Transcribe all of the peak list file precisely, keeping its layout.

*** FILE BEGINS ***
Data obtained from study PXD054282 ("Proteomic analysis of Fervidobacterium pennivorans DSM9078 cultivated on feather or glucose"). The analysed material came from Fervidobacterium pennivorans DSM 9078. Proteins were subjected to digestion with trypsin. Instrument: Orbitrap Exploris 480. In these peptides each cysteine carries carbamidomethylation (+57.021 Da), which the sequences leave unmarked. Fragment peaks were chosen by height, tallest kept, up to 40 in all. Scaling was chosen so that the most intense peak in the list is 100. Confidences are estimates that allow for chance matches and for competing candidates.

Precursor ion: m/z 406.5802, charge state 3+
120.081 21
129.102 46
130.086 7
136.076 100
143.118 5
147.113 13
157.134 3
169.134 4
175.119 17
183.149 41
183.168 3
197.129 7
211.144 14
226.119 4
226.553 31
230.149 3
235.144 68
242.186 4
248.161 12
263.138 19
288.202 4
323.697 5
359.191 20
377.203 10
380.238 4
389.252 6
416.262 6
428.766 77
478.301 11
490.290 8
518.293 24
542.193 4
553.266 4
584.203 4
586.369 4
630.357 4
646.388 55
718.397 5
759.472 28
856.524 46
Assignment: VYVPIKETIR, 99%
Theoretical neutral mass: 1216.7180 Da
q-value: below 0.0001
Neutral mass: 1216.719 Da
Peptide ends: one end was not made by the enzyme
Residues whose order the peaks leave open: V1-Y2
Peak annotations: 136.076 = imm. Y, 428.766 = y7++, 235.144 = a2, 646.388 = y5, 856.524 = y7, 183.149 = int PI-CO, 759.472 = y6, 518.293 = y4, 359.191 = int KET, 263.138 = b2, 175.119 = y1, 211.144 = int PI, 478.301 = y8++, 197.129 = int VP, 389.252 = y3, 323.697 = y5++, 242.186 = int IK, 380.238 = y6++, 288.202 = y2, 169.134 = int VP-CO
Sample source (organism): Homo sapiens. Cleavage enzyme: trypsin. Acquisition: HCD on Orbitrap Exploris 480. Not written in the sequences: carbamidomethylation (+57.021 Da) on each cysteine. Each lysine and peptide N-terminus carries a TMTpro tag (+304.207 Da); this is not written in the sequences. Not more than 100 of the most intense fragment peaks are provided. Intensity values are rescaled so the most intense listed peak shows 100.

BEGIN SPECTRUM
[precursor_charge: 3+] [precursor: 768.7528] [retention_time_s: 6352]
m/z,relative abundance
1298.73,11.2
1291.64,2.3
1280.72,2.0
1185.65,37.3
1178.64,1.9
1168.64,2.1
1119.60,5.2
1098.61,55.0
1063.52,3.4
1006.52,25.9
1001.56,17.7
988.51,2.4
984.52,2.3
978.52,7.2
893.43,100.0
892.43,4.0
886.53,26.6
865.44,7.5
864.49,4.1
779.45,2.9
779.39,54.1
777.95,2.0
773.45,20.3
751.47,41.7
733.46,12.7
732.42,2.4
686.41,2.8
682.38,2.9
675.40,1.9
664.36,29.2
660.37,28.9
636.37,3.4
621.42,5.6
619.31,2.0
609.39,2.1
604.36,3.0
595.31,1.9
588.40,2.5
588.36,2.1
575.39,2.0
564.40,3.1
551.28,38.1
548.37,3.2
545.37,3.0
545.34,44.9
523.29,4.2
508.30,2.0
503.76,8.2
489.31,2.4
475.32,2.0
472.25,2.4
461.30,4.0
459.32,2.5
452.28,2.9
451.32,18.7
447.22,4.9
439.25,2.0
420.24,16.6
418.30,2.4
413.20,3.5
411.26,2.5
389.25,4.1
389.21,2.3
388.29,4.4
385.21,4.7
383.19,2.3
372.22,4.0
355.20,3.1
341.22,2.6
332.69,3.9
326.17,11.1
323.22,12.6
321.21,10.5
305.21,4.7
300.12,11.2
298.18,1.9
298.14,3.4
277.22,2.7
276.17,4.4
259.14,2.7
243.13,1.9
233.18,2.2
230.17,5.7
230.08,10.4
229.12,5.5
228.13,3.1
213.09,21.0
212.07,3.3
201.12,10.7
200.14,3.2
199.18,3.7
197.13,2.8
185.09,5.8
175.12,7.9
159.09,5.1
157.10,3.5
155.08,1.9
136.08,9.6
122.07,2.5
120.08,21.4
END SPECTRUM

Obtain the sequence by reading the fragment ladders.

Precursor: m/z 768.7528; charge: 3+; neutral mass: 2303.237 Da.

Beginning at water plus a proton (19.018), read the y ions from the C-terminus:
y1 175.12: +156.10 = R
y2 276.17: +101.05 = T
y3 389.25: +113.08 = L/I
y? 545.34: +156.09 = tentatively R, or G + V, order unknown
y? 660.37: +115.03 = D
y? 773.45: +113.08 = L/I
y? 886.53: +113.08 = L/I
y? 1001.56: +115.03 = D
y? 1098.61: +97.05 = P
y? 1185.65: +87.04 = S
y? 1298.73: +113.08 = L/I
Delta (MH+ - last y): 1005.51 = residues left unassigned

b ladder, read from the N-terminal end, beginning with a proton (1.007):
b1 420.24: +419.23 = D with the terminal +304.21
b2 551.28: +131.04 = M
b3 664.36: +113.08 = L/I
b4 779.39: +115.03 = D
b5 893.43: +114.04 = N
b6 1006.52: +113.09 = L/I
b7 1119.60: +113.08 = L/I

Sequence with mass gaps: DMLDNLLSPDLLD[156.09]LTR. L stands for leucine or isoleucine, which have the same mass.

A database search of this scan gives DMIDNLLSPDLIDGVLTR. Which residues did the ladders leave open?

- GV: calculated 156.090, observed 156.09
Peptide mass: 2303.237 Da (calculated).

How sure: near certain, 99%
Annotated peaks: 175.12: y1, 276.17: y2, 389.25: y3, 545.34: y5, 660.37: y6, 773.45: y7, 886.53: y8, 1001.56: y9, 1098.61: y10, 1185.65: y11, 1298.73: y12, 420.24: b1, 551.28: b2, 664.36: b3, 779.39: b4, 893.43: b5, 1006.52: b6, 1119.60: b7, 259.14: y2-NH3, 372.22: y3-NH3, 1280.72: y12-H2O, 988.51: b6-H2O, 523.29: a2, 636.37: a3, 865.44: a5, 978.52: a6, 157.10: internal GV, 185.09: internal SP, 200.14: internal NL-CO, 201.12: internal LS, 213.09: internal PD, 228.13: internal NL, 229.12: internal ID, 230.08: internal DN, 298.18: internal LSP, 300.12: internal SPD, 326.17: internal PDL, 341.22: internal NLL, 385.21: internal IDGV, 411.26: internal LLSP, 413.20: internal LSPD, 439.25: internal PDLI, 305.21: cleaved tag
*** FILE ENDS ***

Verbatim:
Data obtained from study PXD054282 ("Proteomic analysis of Fervidobacterium pennivorans DSM9078 cultivated on feather or glucose"). The analysed material came from Fervidobacterium pennivorans DSM 9078. Proteins were subjected to digestion with trypsin. Instrument: Orbitrap Exploris 480. In these peptides each cysteine carries carbamidomethylation (+57.021 Da), which the sequences leave unmarked. Fragment peaks were chosen by height, tallest kept, up to 40 in all. Scaling was chosen so that the most intense peak in the list is 100. Confidences are estimates that allow for chance matches and for competing candidates.

Precursor ion: m/z 406.5802, charge state 3+
120.081 21
129.102 46
130.086 7
136.076 100
143.118 5
147.113 13
157.134 3
169.134 4
175.119 17
183.149 41
183.168 3
197.129 7
211.144 14
226.119 4
226.553 31
230.149 3
235.144 68
242.186 4
248.161 12
263.138 19
288.202 4
323.697 5
359.191 20
377.203 10
380.238 4
389.252 6
416.262 6
428.766 77
478.301 11
490.290 8
518.293 24
542.193 4
553.266 4
584.203 4
586.369 4
630.357 4
646.388 55
718.397 5
759.472 28
856.524 46
Assignment: VYVPIKETIR, 99%
Theoretical neutral mass: 1216.7180 Da
q-value: below 0.0001
Neutral mass: 1216.719 Da
Peptide ends: one end was not made by the enzyme
Residues whose order the peaks leave open: V1-Y2
Peak annotations: 136.076 = imm. Y, 428.766 = y7++, 235.144 = a2, 646.388 = y5, 856.524 = y7, 183.149 = int PI-CO, 759.472 = y6, 518.293 = y4, 359.191 = int KET, 263.138 = b2, 175.119 = y1, 211.144 = int PI, 478.301 = y8++, 197.129 = int VP, 389.252 = y3, 323.697 = y5++, 242.186 = int IK, 380.238 = y6++, 288.202 = y2, 169.134 = int VP-CO
Sample source (organism): Homo sapiens. Cleavage enzyme: trypsin. Acquisition: HCD on Orbitrap Exploris 480. Not written in the sequences: carbamidomethylation (+57.021 Da) on each cysteine. Each lysine and peptide N-terminus carries a TMTpro tag (+304.207 Da); this is not written in the sequences. Not more than 100 of the most intense fragment peaks are provided. Intensity values are rescaled so the most intense listed peak shows 100.

BEGIN SPECTRUM
[precursor_charge: 3+] [precursor: 768.7528] [retention_time_s: 6352]
m/z,relative abundance
1298.73,11.2
1291.64,2.3
1280.72,2.0
1185.65,37.3
1178.64,1.9
1168.64,2.1
1119.60,5.2
1098.61,55.0
1063.52,3.4
1006.52,25.9
1001.56,17.7
988.51,2.4
984.52,2.3
978.52,7.2
893.43,100.0
892.43,4.0
886.53,26.6
865.44,7.5
864.49,4.1
779.45,2.9
779.39,54.1
777.95,2.0
773.45,20.3
751.47,41.7
733.46,12.7
732.42,2.4
686.41,2.8
682.38,2.9
675.40,1.9
664.36,29.2
660.37,28.9
636.37,3.4
621.42,5.6
619.31,2.0
609.39,2.1
604.36,3.0
595.31,1.9
588.40,2.5
588.36,2.1
575.39,2.0
564.40,3.1
551.28,38.1
548.37,3.2
545.37,3.0
545.34,44.9
523.29,4.2
508.30,2.0
503.76,8.2
489.31,2.4
475.32,2.0
472.25,2.4
461.30,4.0
459.32,2.5
452.28,2.9
451.32,18.7
447.22,4.9
439.25,2.0
420.24,16.6
418.30,2.4
413.20,3.5
411.26,2.5
389.25,4.1
389.21,2.3
388.29,4.4
385.21,4.7
383.19,2.3
372.22,4.0
355.20,3.1
341.22,2.6
332.69,3.9
326.17,11.1
323.22,12.6
321.21,10.5
305.21,4.7
300.12,11.2
298.18,1.9
298.14,3.4
277.22,2.7
276.17,4.4
259.14,2.7
243.13,1.9
233.18,2.2
230.17,5.7
230.08,10.4
229.12,5.5
228.13,3.1
213.09,21.0
212.07,3.3
201.12,10.7
200.14,3.2
199.18,3.7
197.13,2.8
185.09,5.8
175.12,7.9
159.09,5.1
157.10,3.5
155.08,1.9
136.08,9.6
122.07,2.5
120.08,21.4
END SPECTRUM

Obtain the sequence by reading the fragment ladders.

Precursor: m/z 768.7528; charge: 3+; neutral mass: 2303.237 Da.

Beginning at water plus a proton (19.018), read the y ions from the C-terminus:
y1 175.12: +156.10 = R
y2 276.17: +101.05 = T
y3 389.25: +113.08 = L/I
y? 545.34: +156.09 = tentatively R, or G + V, order unknown
y? 660.37: +115.03 = D
y? 773.45: +113.08 = L/I
y? 886.53: +113.08 = L/I
y? 1001.56: +115.03 = D
y? 1098.61: +97.05 = P
y? 1185.65: +87.04 = S
y? 1298.73: +113.08 = L/I
Delta (MH+ - last y): 1005.51 = residues left unassigned

b ladder, read from the N-terminal end, beginning with a proton (1.007):
b1 420.24: +419.23 = D with the terminal +304.21
b2 551.28: +131.04 = M
b3 664.36: +113.08 = L/I
b4 779.39: +115.03 = D
b5 893.43: +114.04 = N
b6 1006.52: +113.09 = L/I
b7 1119.60: +113.08 = L/I

Sequence with mass gaps: DMLDNLLSPDLLD[156.09]LTR. L stands for leucine or isoleucine, which have the same mass.

A database search of this scan gives DMIDNLLSPDLIDGVLTR. Which residues did the ladders leave open?

- GV: calculated 156.090, observed 156.09
Peptide mass: 2303.237 Da (calculated).

How sure: near certain, 99%
Annotated peaks: 175.12: y1, 276.17: y2, 389.25: y3, 545.34: y5, 660.37: y6, 773.45: y7, 886.53: y8, 1001.56: y9, 1098.61: y10, 1185.65: y11, 1298.73: y12, 420.24: b1, 551.28: b2, 664.36: b3, 779.39: b4, 893.43: b5, 1006.52: b6, 1119.60: b7, 259.14: y2-NH3, 372.22: y3-NH3, 1280.72: y12-H2O, 988.51: b6-H2O, 523.29: a2, 636.37: a3, 865.44: a5, 978.52: a6, 157.10: internal GV, 185.09: internal SP, 200.14: internal NL-CO, 201.12: internal LS, 213.09: internal PD, 228.13: internal NL, 229.12: internal ID, 230.08: internal DN, 298.18: internal LSP, 300.12: internal SPD, 326.17: internal PDL, 341.22: internal NLL, 385.21: internal IDGV, 411.26: internal LLSP, 413.20: internal LSPD, 439.25: internal PDLI, 305.21: cleaved tag